Besides issue promotion, Adkins (118) explains that companies also engage in cause-related marketing as a form of CSR initiative. In cause-related marketing activities, the company allocates a particular percentage of money that it generates through the sale of a particular product to a specific cause. The offer usually involves a specific product and the money raised through the initiative is channeled to a charity organization that partners with the company. The aim of the initiative is to generate sales for a particular business product while at the same time generating the financial support needed to support a certain social cause.

Daw (24) considers the use of the above strategies as only serving the short-term needs of the parties involved. The author also notes with concern that many cause-promotions are not based on strong relationships. Dew cites as an example that many causes –promotions are either terminated or disrupted when the management that is responsible for putting them in place is changed. As a case in point, Hi-tec Canada had a donation program to support the management of games parks across Canada in 1993. This program ended with the promotion of the Company to head Hi-tec worldwide.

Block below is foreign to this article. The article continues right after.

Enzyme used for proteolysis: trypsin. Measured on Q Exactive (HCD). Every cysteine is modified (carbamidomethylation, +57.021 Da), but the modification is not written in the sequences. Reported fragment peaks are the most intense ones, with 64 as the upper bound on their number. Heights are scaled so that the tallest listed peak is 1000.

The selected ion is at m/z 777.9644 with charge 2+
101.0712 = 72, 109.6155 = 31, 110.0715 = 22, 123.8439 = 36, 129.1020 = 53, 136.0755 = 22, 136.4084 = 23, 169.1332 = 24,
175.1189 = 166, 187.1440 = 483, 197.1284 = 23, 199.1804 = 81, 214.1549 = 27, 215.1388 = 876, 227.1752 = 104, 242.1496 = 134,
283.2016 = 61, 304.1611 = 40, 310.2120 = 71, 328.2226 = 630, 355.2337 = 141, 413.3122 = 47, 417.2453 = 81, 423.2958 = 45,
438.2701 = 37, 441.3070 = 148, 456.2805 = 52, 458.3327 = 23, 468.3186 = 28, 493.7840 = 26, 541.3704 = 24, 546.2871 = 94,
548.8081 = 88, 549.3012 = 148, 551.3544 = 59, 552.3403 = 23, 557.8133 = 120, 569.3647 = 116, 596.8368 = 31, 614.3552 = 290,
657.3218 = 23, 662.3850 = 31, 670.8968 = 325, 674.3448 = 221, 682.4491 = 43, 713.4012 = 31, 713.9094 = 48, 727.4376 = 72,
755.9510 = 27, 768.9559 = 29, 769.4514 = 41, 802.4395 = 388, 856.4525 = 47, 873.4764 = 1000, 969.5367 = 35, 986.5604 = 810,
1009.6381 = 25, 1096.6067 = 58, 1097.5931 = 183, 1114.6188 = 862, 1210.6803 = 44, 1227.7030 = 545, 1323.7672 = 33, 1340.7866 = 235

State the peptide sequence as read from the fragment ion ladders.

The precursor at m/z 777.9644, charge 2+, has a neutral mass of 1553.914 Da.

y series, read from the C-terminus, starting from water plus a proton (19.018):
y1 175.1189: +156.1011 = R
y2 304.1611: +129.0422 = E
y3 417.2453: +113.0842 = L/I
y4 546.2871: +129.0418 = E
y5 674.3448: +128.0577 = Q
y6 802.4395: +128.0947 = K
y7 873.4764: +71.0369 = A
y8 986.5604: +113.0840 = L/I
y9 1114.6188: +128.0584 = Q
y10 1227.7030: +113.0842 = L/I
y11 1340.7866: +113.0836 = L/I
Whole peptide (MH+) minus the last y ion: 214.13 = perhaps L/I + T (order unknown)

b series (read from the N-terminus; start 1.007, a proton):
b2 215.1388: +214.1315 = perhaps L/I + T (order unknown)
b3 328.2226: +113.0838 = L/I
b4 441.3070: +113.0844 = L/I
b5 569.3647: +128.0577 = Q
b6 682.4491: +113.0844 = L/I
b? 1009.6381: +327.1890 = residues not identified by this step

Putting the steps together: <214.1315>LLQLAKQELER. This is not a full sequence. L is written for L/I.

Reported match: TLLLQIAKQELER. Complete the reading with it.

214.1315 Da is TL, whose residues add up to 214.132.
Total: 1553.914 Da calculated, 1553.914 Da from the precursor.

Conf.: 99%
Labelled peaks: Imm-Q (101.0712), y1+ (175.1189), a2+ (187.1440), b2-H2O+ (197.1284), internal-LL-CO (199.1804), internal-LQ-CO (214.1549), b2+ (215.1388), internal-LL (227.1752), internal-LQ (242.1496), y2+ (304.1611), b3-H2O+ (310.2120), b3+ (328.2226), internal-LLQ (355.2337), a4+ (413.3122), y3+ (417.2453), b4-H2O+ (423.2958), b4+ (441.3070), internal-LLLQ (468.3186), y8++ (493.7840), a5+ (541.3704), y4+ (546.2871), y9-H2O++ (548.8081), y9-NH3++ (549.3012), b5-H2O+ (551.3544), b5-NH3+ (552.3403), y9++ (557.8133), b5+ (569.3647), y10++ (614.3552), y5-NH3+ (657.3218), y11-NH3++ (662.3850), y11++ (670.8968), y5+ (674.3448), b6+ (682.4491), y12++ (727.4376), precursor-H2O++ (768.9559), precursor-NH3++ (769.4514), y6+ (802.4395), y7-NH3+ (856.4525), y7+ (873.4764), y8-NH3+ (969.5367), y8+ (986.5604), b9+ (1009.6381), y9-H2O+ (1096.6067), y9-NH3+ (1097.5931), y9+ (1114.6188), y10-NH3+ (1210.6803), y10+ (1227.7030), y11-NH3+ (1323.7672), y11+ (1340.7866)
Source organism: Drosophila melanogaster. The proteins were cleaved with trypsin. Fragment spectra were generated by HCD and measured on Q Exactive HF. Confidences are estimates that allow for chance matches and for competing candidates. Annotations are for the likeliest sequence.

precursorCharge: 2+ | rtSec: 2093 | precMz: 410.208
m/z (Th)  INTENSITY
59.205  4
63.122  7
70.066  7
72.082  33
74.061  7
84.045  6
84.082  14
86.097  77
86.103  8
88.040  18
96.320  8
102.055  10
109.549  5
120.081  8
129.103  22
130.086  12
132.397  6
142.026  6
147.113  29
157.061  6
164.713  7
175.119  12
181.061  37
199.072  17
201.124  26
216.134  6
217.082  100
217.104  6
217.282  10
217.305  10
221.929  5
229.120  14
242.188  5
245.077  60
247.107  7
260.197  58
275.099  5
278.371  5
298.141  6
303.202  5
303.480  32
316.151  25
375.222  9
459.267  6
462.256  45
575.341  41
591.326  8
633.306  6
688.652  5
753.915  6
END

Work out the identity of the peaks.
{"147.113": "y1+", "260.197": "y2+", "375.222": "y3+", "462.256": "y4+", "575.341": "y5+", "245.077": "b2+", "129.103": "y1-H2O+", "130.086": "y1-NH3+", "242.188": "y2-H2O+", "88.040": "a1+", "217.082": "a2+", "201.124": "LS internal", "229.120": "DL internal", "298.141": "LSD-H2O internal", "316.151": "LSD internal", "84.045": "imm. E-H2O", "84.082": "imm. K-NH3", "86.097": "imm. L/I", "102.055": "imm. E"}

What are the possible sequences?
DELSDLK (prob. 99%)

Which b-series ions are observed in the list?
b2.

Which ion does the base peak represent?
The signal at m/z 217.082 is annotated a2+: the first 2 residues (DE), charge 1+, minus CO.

The author, therefore, opines that companies which are engaged in this undertaking this form of the initiative are only deceptive and their intention is only to drive sales up and increase the company’s income. This was the likely case when Kodak Canada introduced a program between 1992 and 1995 in which the company made a donation on every single-use camera and spent canister that was returned to them by users for recycling. The company was heavily criticized for creating what many people considered as a throw-away product (Dew 24).

In the other form of CSR initiative called corporate social marketing, the company gets involved in creating or implementing a media campaign that is targeted at changing a particular behavior the is deemed as promoting the public good such as public health, public safety, environmental protection, and other community-based initiatives. In carrying out a corporate social marketing initiative, a company may do this on its own or can partner with other corporations or agencies that involved in addressing the social issue of interest like pubic agencies and non governmental organisations (Kotler and Lee 23).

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According to Kotler and Lee (23), corporate philanthropy is another CSR activity that is perhaps the oldest and most widely used CSR activity. Corporate firms that are involved in philanthropy make donations both in monetary terms and in kind to charitable organizations or towards a chosen social cause. Corporate philanthropy is mostly expressed in the form of grants or services. Many corporations are under pressure to shift from this model towards more strategic approaches in which philanthropy is integrated or aligned together with a corporation’s business goals and broad objectives.